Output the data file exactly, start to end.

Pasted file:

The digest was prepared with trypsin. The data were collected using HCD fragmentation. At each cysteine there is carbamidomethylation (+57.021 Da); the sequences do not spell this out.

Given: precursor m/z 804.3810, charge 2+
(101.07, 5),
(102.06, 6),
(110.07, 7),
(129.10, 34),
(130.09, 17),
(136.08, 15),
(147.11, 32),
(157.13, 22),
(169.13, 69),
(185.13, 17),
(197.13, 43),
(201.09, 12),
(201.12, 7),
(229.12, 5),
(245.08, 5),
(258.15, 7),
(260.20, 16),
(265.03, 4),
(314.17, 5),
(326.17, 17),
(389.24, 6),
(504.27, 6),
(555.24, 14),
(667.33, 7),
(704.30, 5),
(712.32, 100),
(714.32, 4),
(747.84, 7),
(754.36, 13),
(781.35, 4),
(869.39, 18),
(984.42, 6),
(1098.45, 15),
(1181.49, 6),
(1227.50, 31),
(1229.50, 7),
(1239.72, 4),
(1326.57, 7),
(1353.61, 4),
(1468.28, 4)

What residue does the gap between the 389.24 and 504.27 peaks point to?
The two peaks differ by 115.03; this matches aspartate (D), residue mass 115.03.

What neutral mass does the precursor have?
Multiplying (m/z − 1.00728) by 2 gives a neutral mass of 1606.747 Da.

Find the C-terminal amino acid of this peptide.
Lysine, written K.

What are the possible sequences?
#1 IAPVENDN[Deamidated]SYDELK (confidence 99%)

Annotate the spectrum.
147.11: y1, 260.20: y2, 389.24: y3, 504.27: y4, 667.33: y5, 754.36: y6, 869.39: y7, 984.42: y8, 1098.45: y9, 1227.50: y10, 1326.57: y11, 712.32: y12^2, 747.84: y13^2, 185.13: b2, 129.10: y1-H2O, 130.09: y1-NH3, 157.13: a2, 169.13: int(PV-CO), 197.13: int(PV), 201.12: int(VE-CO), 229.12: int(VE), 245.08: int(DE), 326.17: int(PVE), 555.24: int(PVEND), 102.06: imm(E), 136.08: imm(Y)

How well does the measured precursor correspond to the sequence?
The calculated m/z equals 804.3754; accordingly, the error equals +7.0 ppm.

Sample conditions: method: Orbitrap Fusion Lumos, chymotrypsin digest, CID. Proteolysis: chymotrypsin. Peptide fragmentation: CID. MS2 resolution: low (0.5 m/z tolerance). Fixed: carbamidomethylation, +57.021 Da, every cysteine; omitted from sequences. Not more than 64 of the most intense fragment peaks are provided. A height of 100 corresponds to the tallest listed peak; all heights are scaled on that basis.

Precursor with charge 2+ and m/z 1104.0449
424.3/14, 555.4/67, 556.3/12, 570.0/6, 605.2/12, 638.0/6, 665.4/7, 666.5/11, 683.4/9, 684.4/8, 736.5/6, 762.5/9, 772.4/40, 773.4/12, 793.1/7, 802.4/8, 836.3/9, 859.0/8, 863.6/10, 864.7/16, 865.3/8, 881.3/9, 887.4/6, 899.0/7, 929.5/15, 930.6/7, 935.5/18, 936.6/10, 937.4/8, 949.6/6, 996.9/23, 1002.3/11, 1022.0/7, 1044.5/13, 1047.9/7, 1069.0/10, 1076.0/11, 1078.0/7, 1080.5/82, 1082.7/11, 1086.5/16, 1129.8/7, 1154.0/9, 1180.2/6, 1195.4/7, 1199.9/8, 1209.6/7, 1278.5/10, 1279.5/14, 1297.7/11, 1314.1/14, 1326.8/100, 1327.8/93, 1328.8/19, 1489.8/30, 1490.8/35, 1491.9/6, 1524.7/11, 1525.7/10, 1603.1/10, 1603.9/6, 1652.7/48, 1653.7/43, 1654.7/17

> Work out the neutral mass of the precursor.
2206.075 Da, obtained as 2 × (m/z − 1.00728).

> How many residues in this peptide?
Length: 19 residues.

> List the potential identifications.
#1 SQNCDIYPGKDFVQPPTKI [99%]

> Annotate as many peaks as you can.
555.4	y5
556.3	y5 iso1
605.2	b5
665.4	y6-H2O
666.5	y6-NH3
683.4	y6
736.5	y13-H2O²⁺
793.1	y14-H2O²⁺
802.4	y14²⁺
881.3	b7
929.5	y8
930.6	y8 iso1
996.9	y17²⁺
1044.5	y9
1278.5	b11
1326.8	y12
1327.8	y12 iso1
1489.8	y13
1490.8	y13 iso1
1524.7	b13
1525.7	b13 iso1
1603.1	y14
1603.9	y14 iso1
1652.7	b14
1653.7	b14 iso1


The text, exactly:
The digest was prepared with trypsin. The data were collected using HCD fragmentation. At each cysteine there is carbamidomethylation (+57.021 Da); the sequences do not spell this out.

Given: precursor m/z 804.3810, charge 2+
(101.07, 5),
(102.06, 6),
(110.07, 7),
(129.10, 34),
(130.09, 17),
(136.08, 15),
(147.11, 32),
(157.13, 22),
(169.13, 69),
(185.13, 17),
(197.13, 43),
(201.09, 12),
(201.12, 7),
(229.12, 5),
(245.08, 5),
(258.15, 7),
(260.20, 16),
(265.03, 4),
(314.17, 5),
(326.17, 17),
(389.24, 6),
(504.27, 6),
(555.24, 14),
(667.33, 7),
(704.30, 5),
(712.32, 100),
(714.32, 4),
(747.84, 7),
(754.36, 13),
(781.35, 4),
(869.39, 18),
(984.42, 6),
(1098.45, 15),
(1181.49, 6),
(1227.50, 31),
(1229.50, 7),
(1239.72, 4),
(1326.57, 7),
(1353.61, 4),
(1468.28, 4)

What residue does the gap between the 389.24 and 504.27 peaks point to?
The two peaks differ by 115.03; this matches aspartate (D), residue mass 115.03.

What neutral mass does the precursor have?
Multiplying (m/z − 1.00728) by 2 gives a neutral mass of 1606.747 Da.

Find the C-terminal amino acid of this peptide.
Lysine, written K.

What are the possible sequences?
#1 IAPVENDN[Deamidated]SYDELK (confidence 99%)

Annotate the spectrum.
147.11: y1, 260.20: y2, 389.24: y3, 504.27: y4, 667.33: y5, 754.36: y6, 869.39: y7, 984.42: y8, 1098.45: y9, 1227.50: y10, 1326.57: y11, 712.32: y12^2, 747.84: y13^2, 185.13: b2, 129.10: y1-H2O, 130.09: y1-NH3, 157.13: a2, 169.13: int(PV-CO), 197.13: int(PV), 201.12: int(VE-CO), 229.12: int(VE), 245.08: int(DE), 326.17: int(PVE), 555.24: int(PVEND), 102.06: imm(E), 136.08: imm(Y)

How well does the measured precursor correspond to the sequence?
The calculated m/z equals 804.3754; accordingly, the error equals +7.0 ppm.

Sample conditions: method: Orbitrap Fusion Lumos, chymotrypsin digest, CID. Proteolysis: chymotrypsin. Peptide fragmentation: CID. MS2 resolution: low (0.5 m/z tolerance). Fixed: carbamidomethylation, +57.021 Da, every cysteine; omitted from sequences. Not more than 64 of the most intense fragment peaks are provided. A height of 100 corresponds to the tallest listed peak; all heights are scaled on that basis.

Precursor with charge 2+ and m/z 1104.0449
424.3/14, 555.4/67, 556.3/12, 570.0/6, 605.2/12, 638.0/6, 665.4/7, 666.5/11, 683.4/9, 684.4/8, 736.5/6, 762.5/9, 772.4/40, 773.4/12, 793.1/7, 802.4/8, 836.3/9, 859.0/8, 863.6/10, 864.7/16, 865.3/8, 881.3/9, 887.4/6, 899.0/7, 929.5/15, 930.6/7, 935.5/18, 936.6/10, 937.4/8, 949.6/6, 996.9/23, 1002.3/11, 1022.0/7, 1044.5/13, 1047.9/7, 1069.0/10, 1076.0/11, 1078.0/7, 1080.5/82, 1082.7/11, 1086.5/16, 1129.8/7, 1154.0/9, 1180.2/6, 1195.4/7, 1199.9/8, 1209.6/7, 1278.5/10, 1279.5/14, 1297.7/11, 1314.1/14, 1326.8/100, 1327.8/93, 1328.8/19, 1489.8/30, 1490.8/35, 1491.9/6, 1524.7/11, 1525.7/10, 1603.1/10, 1603.9/6, 1652.7/48, 1653.7/43, 1654.7/17

> Work out the neutral mass of the precursor.
2206.075 Da, obtained as 2 × (m/z − 1.00728).

> How many residues in this peptide?
Length: 19 residues.

> List the potential identifications.
#1 SQNCDIYPGKDFVQPPTKI [99%]

> Annotate as many peaks as you can.
555.4	y5
556.3	y5 iso1
605.2	b5
665.4	y6-H2O
666.5	y6-NH3
683.4	y6
736.5	y13-H2O²⁺
793.1	y14-H2O²⁺
802.4	y14²⁺
881.3	b7
929.5	y8
930.6	y8 iso1
996.9	y17²⁺
1044.5	y9
1278.5	b11
1326.8	y12
1327.8	y12 iso1
1489.8	y13
1490.8	y13 iso1
1524.7	b13
1525.7	b13 iso1
1603.1	y14
1603.9	y14 iso1
1652.7	b14
1653.7	b14 iso1